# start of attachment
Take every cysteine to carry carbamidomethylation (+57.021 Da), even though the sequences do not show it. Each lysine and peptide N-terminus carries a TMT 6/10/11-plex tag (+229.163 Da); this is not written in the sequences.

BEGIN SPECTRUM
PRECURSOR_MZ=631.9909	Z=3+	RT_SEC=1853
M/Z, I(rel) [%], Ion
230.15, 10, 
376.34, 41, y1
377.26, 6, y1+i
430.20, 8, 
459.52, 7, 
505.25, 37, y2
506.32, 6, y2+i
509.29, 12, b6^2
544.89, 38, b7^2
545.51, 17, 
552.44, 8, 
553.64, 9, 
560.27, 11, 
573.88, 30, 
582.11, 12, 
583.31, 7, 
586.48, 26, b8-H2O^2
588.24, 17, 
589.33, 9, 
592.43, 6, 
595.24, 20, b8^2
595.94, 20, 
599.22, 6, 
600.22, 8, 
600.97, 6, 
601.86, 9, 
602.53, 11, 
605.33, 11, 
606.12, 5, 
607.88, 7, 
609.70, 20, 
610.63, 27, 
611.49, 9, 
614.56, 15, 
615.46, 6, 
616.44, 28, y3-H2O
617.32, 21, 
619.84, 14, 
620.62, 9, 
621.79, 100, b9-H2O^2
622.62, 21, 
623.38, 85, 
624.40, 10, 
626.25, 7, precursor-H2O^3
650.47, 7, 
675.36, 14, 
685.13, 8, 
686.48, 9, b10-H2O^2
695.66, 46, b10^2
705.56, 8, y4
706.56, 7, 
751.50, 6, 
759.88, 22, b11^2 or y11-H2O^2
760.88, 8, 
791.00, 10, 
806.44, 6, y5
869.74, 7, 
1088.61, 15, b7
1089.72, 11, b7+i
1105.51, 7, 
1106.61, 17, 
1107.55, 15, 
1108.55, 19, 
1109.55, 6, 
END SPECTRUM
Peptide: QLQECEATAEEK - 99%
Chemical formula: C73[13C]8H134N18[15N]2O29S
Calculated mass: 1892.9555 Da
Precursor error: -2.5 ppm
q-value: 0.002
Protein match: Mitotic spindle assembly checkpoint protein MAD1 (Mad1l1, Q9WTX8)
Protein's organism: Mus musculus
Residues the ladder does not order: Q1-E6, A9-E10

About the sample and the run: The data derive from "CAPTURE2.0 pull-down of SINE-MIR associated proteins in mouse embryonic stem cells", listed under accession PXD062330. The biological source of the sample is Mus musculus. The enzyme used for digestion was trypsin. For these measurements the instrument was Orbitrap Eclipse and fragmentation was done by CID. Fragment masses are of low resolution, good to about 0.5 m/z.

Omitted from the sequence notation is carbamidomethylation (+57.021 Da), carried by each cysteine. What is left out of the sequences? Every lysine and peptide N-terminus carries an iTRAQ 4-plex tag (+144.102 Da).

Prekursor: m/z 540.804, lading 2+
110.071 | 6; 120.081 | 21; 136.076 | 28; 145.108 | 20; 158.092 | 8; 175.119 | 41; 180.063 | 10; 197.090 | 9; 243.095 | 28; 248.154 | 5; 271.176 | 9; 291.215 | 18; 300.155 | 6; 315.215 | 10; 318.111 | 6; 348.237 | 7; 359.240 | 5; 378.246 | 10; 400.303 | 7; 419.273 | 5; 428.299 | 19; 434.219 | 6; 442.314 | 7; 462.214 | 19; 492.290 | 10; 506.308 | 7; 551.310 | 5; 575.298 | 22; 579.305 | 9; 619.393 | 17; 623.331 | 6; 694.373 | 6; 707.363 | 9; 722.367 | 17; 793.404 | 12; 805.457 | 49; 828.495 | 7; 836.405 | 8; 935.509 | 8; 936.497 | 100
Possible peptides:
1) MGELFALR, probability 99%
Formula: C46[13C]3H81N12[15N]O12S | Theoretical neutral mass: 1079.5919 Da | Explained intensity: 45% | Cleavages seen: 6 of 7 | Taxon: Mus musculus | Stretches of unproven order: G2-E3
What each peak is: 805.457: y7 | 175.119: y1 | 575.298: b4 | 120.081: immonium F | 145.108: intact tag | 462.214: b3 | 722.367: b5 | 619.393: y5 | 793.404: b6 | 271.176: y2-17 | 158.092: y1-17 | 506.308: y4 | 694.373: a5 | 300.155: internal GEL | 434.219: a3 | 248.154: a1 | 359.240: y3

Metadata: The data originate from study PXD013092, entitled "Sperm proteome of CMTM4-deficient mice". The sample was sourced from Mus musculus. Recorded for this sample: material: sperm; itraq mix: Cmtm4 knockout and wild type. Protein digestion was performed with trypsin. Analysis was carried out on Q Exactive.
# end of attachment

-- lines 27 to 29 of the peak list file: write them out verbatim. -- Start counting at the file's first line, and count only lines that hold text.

599.22, 6, 
600.22, 8, 
600.97, 6, 